Perfect Binding Your Appellate Documents

"Bookbinding is the process of physically assembling a book from a number of folded or unfolded sheets of paper or other material. It usually involves attaching a book cover to the resulting text-block."1

When filing an appellate brief, it’s not just "sheets of paper" that you are submitting to the clerk of the court – it’s your countless hours of legal research put into perfecting your argument and crafting your brief into compliance with all appellate, clerk and local rules. There is good reason why the court requires specific font (size and type), particular margins and certificates of word counts. Your brief is going to be read and it must be bound so as to withstand the heavy use it will encounter throughout the appeal process. The last thing any attorney should want to do is submit a filing that will diminish or undermine the overall presentation of the appeal with briefs that are inappropriately bound. There are several options available and it’s important to understand the difference in more than just pricing and convenience.

VeloBind® is quite popular and although it's intended to be permanent, the binding can be removed and, often times, it inadvertently is. According to Joseph Lane, California Court of Appeal, Second District Clerk, "The Second District’s main use for its internal VeloBind® machine is to repair broken bindings."2

Plastic comb binding is another alternative, but can you imagine a justice or law clerk reading your brief only to be burdened with loosened pages? It would be wise to save plastic comb binding for printed PowerPoint presentations or some other non-court-related matter.

Tape binding is described by print shops and copy centers as "perfect-like" binding. It provides not only strength and durability, but also a clean, professional look to your briefs. Although effective (and accepted by the court), the problem with tape binding is that it uses an external component to bind the book – in this case, black tape. Tape binding mimics the method of perfect binding and brings with it the possibility that the tape could come undone. Another disadvantage is that the color of the tape will not be consistent with the correct cover color of your filing.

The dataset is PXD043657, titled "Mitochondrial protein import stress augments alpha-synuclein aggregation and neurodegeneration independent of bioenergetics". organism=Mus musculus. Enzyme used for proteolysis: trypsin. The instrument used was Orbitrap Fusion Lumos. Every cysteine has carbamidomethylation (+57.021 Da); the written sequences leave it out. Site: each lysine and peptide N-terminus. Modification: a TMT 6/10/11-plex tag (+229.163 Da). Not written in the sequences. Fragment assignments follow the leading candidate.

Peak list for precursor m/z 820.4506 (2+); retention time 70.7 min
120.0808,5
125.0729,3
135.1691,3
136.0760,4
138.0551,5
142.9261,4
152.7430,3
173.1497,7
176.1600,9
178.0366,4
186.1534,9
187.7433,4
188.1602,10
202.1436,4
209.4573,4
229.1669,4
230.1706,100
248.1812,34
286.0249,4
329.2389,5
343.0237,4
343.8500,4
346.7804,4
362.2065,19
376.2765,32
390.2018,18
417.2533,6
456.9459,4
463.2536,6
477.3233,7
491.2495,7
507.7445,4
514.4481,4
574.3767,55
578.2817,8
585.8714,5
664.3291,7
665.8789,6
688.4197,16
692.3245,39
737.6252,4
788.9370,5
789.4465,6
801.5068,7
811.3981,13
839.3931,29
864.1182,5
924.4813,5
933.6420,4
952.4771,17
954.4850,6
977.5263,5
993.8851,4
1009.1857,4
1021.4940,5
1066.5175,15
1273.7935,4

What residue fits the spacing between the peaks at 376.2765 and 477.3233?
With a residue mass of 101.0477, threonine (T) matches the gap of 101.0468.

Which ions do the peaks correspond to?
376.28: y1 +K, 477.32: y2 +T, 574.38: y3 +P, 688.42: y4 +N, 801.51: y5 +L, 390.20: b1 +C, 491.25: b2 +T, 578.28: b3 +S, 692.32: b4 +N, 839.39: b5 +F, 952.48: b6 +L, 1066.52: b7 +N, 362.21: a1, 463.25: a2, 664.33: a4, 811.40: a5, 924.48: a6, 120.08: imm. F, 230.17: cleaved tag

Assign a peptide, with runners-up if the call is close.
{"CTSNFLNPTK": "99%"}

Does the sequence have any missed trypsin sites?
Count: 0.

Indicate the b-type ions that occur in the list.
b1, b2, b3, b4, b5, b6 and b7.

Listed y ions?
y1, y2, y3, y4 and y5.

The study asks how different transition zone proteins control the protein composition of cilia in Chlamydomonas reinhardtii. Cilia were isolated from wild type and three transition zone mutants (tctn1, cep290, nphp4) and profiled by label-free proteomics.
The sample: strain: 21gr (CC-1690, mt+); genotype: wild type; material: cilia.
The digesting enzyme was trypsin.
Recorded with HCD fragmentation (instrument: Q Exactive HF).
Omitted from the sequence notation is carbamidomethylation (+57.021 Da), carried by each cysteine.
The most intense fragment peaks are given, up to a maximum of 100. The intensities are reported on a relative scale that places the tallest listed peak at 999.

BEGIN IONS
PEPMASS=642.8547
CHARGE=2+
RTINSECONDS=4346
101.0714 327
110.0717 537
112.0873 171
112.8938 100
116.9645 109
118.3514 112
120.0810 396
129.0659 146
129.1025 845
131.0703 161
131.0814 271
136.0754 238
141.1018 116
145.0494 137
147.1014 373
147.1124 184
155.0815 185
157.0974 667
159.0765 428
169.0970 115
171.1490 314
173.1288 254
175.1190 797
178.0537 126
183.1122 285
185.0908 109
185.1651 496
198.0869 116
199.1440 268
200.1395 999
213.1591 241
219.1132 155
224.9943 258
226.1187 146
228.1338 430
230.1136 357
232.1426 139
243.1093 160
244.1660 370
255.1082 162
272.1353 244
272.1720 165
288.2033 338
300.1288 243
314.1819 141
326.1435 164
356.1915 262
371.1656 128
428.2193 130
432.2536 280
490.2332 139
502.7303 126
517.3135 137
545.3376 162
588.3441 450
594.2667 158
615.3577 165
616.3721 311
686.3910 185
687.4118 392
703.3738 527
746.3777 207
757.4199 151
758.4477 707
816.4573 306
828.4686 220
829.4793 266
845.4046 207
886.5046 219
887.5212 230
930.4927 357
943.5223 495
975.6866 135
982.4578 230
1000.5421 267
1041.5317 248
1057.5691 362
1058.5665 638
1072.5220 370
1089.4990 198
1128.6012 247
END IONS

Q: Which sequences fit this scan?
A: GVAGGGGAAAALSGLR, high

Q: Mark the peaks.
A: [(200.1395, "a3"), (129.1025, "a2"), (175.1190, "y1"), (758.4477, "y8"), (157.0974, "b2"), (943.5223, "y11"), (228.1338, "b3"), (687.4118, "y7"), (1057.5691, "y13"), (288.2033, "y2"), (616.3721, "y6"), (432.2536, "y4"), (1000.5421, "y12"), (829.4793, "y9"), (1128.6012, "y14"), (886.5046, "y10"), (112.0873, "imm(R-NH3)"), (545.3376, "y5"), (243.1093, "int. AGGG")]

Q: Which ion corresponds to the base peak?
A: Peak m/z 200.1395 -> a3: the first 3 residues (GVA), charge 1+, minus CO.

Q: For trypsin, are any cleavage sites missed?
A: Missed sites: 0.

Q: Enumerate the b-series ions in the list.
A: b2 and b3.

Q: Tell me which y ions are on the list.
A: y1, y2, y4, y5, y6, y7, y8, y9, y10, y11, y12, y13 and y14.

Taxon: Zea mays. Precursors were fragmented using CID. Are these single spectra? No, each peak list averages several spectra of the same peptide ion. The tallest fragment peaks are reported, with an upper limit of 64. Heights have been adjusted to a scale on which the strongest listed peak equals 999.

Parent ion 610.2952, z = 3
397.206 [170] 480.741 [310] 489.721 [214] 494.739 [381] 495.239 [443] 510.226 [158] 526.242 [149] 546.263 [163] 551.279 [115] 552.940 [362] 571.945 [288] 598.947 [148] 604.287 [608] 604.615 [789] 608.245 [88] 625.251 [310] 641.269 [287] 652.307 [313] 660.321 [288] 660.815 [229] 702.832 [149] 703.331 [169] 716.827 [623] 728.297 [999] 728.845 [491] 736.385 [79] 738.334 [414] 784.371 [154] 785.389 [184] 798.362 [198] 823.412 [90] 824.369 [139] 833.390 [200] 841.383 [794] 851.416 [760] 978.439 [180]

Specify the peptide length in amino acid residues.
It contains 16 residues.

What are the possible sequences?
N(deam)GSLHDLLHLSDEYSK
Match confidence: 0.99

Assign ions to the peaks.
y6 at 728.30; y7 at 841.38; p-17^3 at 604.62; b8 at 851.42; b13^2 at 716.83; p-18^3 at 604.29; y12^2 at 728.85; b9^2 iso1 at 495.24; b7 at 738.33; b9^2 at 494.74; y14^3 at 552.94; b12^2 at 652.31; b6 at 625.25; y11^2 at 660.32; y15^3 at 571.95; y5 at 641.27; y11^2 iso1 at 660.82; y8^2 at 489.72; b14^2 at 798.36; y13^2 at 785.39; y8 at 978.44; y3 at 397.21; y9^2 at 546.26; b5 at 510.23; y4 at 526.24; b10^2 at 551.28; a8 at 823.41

Perfect binding virtually eliminates the chance of anything coming undone and the only real way to loosen a page is to literally rip it out. It’s safe to say that no one who handles your briefs will intentionally seek to do so. Unlike any of the other bookbinding processes, it’s the only one which actually binds the book together in and of itself. Once the brief is printed, the pages are jogged (bringing the edges into line) and then notched along the spine with a blade. These cuts allow the glue to best penetrate the pages so they become “one unit” with the cover.

The strength, durability, appearance and overall professionalism of perfect-bound books are what make it the most common method used for bookbinding (i.e., catalogues, telephone books, etc.).

Here, at Counsel Press, we use state-of-the-art perfect binders and printers to ensure that our clients' briefs, appendices, records, motions, petitions and exhibits are of superior quality and presentation.

Click here to read one of our clients’ testimonials about the value of an outstanding presentation when filing an appeal.

1 Bookbinding – Wikipedia, the free encyclopedia. 2 "Appendixes, Exhibits, and E-Briefs in the Court of Appeal," by Joseph Lane, Laura Griffin and Robin Meadow.

Tagged: Appellate Services, Production & Support, Court Technology